Installing a fence on your property is an investment in the value of your home. The wide variety of fencing available makes this an opportunity to beautify your home, enhance your security and privacy, keep trespassers out and keep pets and young children in. If your credit score is high enough, you can finance your fence installation through a traditional lending institution. If you have poor credit, other options may be available to you.
Check your credit report. The country’s three consumer reporting companies all offer a free credit report online once a year. Once you know how your credit looks, you’ll have a better idea how to approach lenders.
Make a list of the lending options available to you. Depending on the price of the fence you want, these could include a home equity loan, a personal loan, a line of credit, installment finance or credit card finance.
Contact your mortgage company for a quote on a home equity loan. This type of loan is secured credit that will require you to put up the equity in your home as collateral. The equity, or difference between the market value of the home and the amount you owe on it, will need to be greater than the amount of the loan.
Approach your bank for a personal loan or line of credit. Find out whether the loan would be enough to cover the cost of the fence, and what the repayment terms and the interest rate would be.
Obtain a quote from the fence company you have selected to install the fence. Many companies offer in-house financing at competitive rates to get the business. Also, some home-improvement warehouse chains offer fence installation as well as their own financing arrangements, which may include a fixed period of interest-free financing.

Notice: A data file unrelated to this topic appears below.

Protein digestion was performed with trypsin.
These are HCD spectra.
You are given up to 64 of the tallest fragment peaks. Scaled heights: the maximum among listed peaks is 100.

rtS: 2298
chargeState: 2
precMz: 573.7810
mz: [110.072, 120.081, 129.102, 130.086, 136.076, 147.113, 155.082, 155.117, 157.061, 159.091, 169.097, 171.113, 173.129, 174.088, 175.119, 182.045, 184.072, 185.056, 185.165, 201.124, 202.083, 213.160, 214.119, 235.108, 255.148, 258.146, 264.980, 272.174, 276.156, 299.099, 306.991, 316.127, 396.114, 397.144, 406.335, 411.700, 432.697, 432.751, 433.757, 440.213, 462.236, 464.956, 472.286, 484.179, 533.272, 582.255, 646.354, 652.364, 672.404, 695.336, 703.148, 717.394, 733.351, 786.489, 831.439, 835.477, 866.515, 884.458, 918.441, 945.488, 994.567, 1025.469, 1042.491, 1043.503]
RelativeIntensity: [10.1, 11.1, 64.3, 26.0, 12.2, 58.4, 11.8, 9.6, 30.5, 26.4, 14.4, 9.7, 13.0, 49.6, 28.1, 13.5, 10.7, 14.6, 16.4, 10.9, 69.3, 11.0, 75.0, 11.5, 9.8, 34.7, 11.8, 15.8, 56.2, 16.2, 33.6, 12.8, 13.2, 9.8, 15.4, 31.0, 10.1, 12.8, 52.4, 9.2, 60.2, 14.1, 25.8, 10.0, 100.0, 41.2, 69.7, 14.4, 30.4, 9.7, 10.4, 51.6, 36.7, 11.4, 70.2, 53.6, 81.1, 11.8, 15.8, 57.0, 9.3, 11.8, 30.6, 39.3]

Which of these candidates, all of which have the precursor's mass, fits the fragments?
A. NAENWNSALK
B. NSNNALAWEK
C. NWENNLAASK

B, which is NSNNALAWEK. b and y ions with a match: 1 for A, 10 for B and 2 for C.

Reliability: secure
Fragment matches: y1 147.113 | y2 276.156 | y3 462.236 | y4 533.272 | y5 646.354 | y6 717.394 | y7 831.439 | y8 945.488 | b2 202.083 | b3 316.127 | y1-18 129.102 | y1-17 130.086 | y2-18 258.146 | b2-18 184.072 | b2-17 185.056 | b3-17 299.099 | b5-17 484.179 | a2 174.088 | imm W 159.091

Calculate the rate of interest that you would pay if you used a credit card to finance the installation, and compare it to the repayment terms offered by the other finance options.
Choose the finance option that offers you the most convenient payment terms and the best value for money. Secured financing such as a home equity loan may attract a lower interest rate because of the reduced risk to the lender, but using your home as collateral is a risk.
Select your preferred form of financing, and ask the lender for a copy of the standard agreement. Run it past your legal counsel to make sure that the terms and conditions are acceptable and that you understand the implications of paying it off early, or of defaulting on the payments.
Contact your fence installer and proceed with the new fence project.
Tracey Sandilands has written professionally since 1990, covering business, home ownership and pets. She holds a professional business management qualification, a bachelor's degree in communications and a diploma in public relations and journalism. Sandilands is the former editor of an international property news portal and an experienced dog breeder and trainer.